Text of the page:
If there’s one thing that sets the Hogwarts Herbology aside from a regular greenhouse, it’s the screeching mandrakes as they’re pulled from the soil. After your Hogwarts party is long finished, I can honestly say having a mandrake on your shelf as part of your home decor is pretty fabulous, and makes the work well worth it. So here’s a step by step on how to make your own mandrakes.
What you’ll need to make a mandrake
- lots of newspaper
- masking tape
- plaster of Paris
- airdry clay
- acrylic paint in a medium brown, dark brown and a lighter brown. Optional: an ash yellow and black
- paint brushes – medium sized
- faux foliage
- real plant roots [dried before use]
- plastic as a dropcloth
- reference photos of mandrakes. This could be screenshots from the movie on the mandrake’s face, or make a face in the mirror and take a photo. Seeing how your face scrunches will make it easier to figure out what creases, folds or build-up need to happen.
- Optional: metal wire
Some starting notes
If this is your first time sculpting, don’t panic or give up if the mandrake face doesn’t work out quite the way you expected. You can always keep the clay damp by spritzing with water and wrapping the mandrake face in cling wrap. Keep coming back and working on him until you feel he’s more what you hoped for. Just remember, because we’re using newspaper and masking tape, you can keep adjusting when you work on this later to get the body shape you want. But remember to take your time to get it right- once you start putting on clay, it’s harder to adjust, or at least more expensive as you’ll be using clay to build.
Creating the frame of a mandrake
- Start to scrunching up newspaper. Make one ball for the mandrake head and another in an oval shape for the body.
- Use the masking tape to wrap the newspaper tightly and securely.
- Attach the head to the body with masking tape and use a sheet of scrunched newspaper to create a ‘neck brace’. Use more tape to attach.
- Scrunch more newspaper to create a ‘grinch belly’ for your mandrake. Use tape to hold in place.
- To make the arms and legs, take three sheets of newspaper and scrunch them into a long ‘log’ piece. Tightly wrap masking tape up the entire length of the newspaper roll (leave a few centimetres at each end free of tape). For the ‘fingers’ / roots, tear the ends into 3 or 5 pieces, and wrap tape around each root end. Use more tape and twist the tape onto itself at the end of the finger/root to make a really tapered end. Because this is inspired by nature, not all of the mandrake’s roots will come out all at one point, so take 2 of the roots and tape them together to halfway up, so they gradually ‘split’ further up, rather than all at one point. If you feel the roots are too short, add more masking tape and just wrap to lengthen.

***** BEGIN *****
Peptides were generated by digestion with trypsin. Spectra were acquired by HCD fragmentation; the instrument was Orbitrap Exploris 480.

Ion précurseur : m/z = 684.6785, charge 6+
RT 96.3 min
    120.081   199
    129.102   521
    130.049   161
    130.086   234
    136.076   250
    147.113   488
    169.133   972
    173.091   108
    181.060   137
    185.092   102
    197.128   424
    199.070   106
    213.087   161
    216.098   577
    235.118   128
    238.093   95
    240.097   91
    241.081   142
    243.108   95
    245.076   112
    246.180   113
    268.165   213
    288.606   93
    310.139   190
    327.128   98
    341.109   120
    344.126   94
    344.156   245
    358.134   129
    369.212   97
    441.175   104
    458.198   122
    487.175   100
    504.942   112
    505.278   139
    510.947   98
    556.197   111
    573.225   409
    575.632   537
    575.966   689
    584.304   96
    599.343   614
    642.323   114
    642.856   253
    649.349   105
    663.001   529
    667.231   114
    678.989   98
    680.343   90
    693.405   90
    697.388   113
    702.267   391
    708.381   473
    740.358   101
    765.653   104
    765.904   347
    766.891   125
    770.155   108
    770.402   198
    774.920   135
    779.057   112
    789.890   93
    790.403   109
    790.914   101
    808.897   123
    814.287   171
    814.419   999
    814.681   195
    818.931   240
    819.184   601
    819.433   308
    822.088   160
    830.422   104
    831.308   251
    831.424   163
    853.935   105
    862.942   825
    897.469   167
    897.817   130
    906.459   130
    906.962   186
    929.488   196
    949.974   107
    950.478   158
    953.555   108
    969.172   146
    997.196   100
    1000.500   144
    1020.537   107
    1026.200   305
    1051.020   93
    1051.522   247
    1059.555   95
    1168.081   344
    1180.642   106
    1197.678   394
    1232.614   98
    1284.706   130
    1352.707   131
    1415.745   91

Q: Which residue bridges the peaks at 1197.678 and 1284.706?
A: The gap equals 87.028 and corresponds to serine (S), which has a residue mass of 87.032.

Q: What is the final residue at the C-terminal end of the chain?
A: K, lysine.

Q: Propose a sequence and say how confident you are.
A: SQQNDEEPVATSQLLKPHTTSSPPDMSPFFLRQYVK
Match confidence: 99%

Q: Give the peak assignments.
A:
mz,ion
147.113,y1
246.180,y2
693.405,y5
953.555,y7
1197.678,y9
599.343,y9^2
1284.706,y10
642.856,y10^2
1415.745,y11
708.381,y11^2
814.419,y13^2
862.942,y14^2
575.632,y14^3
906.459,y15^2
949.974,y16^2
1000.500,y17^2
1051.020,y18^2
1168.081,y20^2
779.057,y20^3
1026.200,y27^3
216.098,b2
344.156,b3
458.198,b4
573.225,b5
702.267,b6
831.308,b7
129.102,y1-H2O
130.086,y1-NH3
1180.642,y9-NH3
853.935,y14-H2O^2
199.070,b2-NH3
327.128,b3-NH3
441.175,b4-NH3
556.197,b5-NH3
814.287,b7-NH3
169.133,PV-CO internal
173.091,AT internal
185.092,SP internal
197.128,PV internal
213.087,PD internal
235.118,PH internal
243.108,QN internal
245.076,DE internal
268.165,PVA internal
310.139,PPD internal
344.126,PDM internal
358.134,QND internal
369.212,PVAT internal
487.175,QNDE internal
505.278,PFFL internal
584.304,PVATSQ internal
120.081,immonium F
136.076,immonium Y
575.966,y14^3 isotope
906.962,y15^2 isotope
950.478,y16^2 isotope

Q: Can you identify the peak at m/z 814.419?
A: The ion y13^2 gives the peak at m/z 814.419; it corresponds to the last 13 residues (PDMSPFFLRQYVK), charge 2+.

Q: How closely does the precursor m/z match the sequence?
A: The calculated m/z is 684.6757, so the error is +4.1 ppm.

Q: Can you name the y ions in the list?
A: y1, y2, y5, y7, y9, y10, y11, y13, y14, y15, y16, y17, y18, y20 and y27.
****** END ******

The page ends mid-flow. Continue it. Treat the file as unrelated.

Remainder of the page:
- Repeat for the legs.
- Hold the arms in place. The arms should be lower from the mandrake’s neck, so when we pad his body out later, he ends up with shoulders, not arms coming out of the neck. Use an X shape with the tape to adhere the arms to the body.
- Fold the legs in a U shape and attach to the bottom of the body using masking tape.
- Use metal wire if you want to shape the arms, attaching a long piece from left to right.
- To make the mandrake stems, scrunch two ‘logs’ of newspaper made of 2-3 pieces each. Lay one down on top of the other to make an X, then fold one of the X arms over the middle, and under, and back around to create a flat base for stability. Use masking tape to tape the stems so they sit upright. Continue wrapping the masking tape up each stem, stopping a few centimetres from the top.
- Place the flat base of the stems onto the top of the mandrake’s head and use masking tape to attach, taping it down and around the head.
- Now we have the mandrake shape in place, start to fill out the body with more masking tape and newspaper. Plump out the body to make the mandrake more ‘chubby baby’, adding padding around the arms to create shoulders and legs.
Adding definition to the mandrake
- Lay down plastic on your table so you don’t make a mess and bring out your plaster of Paris bandages and a bowl of water. Cut the bandages into smaller pieces– I started by cutting them about 10 cm in length and then cutting them down to smaller sizes depending on what I was wrapping.